The Fin would have one final Golden Age adventure in the following issue of Daring Mystery Comics where he fought a U-Boat captain calling himself the Barracuda.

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Special mention needs to be given to just how evil the Barracuda is.  He’s got he mustache. the monocle, and has no problem killing women and children.  

Seriously, the Red Skull would be looking at this and go “damn, that’s a bit much”.

Naturally the Fin swoops (swims?) in and saves the day by giving the villain the beating of his life.

He then calls in the Navy and the story ends with the day saved and the villains brought to justice.

So what happened?

The Fin would never have another Golden Age adventure, but not for the reasons you might think.

Normally a lot of these types of characters were cancelled after World War 2 ended due to lack of reader interest, but the Fin was left in the dust BECAUSE of the war.

See, thanks to the fight against the Axis powers, the United States launched a massive campaign to collect material for the war effort.  This meant things like saving metal and paper were given a lot of attention.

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The U.S also implemented a strict rationing system for everything you could imagine from gas to sugar and, most importantly for the comic book industry, paper.

So thanks to rationing and mailing costs Timely Comics had to put a damper on Daring Mystery Comics.  While they did start back up again in 1944 the damage was done and the Fin was no more.

However, like many of his fellow patriots in spandex the Fin would find new life in the later years.

His first post war appearance was in Avengers #97 in 1972 where a likeness of his character, along with a few other Golden Age greats, helped defend Earth during the Kree-Skrull war.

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That was his only appearance for a long time until 2004 where the Fin would become a much more fleshed out and meaningful character in the  All New Invaders series and the unfinished All Winners Squad: Band of Heroes mini series.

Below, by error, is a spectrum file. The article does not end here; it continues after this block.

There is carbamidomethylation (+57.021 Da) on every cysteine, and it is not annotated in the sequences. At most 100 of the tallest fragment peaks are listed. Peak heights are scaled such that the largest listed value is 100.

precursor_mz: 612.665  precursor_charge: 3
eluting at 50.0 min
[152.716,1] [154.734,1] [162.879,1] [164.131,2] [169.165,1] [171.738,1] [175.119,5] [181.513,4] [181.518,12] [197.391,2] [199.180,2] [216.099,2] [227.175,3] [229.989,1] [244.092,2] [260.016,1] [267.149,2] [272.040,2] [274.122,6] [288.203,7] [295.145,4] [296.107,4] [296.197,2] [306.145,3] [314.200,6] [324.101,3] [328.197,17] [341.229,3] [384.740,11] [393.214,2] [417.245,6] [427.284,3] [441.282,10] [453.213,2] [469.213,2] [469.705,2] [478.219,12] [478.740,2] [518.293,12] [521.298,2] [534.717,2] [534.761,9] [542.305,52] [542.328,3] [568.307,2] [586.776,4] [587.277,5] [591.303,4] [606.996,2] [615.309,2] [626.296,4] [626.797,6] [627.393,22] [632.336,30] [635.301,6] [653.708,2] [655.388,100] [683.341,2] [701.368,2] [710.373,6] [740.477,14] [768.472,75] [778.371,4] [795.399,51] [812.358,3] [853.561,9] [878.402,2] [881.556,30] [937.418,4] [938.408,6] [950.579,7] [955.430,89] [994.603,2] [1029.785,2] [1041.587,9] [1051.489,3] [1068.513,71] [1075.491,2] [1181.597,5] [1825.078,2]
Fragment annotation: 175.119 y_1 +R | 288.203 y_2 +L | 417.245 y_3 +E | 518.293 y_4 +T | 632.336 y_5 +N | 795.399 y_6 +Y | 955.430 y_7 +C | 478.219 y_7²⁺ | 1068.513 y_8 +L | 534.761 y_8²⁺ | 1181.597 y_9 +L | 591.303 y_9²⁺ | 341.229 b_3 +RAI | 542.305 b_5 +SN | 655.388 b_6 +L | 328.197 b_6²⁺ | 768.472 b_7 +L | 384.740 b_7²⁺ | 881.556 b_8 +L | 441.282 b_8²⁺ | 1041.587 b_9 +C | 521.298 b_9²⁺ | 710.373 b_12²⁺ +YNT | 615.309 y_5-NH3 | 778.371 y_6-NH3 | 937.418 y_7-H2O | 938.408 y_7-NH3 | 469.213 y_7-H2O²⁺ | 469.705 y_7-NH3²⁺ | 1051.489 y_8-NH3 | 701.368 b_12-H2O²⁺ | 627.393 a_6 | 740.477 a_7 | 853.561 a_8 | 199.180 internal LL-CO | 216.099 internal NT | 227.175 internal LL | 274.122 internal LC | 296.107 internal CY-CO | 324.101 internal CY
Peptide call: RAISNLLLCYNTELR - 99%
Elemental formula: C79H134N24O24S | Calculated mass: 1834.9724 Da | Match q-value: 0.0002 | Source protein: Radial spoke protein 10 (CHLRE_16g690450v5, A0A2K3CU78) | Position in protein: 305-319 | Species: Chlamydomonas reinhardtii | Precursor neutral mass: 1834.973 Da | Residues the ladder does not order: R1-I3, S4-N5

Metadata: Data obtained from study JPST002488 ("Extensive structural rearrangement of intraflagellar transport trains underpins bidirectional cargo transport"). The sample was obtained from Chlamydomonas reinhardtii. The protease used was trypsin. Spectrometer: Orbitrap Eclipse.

He was an ally of the main characters and part of a military team called “The Crazy Sues”, a special group of enhanced humans gathered by the Allies to defeat the Nazis.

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He was not the talkative type.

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Besides his team he also decided to get married to a human/Atlantean hybrid named Nia Noble and assumed his place as the king of Neptunia.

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Despite his background status and small time appearances, the Fin was given a validation of sorts when he appeared in the Marvel Handbook in 2004.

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I’ll be honest, when I was first doing research into the Fin at the start of the article I was a bit skeptic and only wanted to write about him as a joke.  At first glance, I don’t think it’s too hard to see why.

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Looking at him now, with the benefit of research and hindsight, I see him as more of a tragic hero.  Sure he was goofy and had a weird costume, but he was created by a great of the industry and went on to have a fair amount of time in the spotlight.

It’s safe to say that he deserves a place in the pantheon of water themed superheroes.

Golden Age Showcase: The Human Top

We’ve covered a lot of stupid on this blog post from insect controlling lawyers to bird politicians but today we’re going to talk about a hero that beats them all when in comes to sheer lunacy.  I present, the Human Top.

Origin and career

While he may not look like much, the Human Top’s career started off with a literal bang.  He first appeared in Red Raven Comics #1 in August of 1940.  His story was written by comic book writer and artist Dick Briefer.

Interestingly enough, this issue also held the first appearance of another super hero we’ve talked about on this blog: Mercury.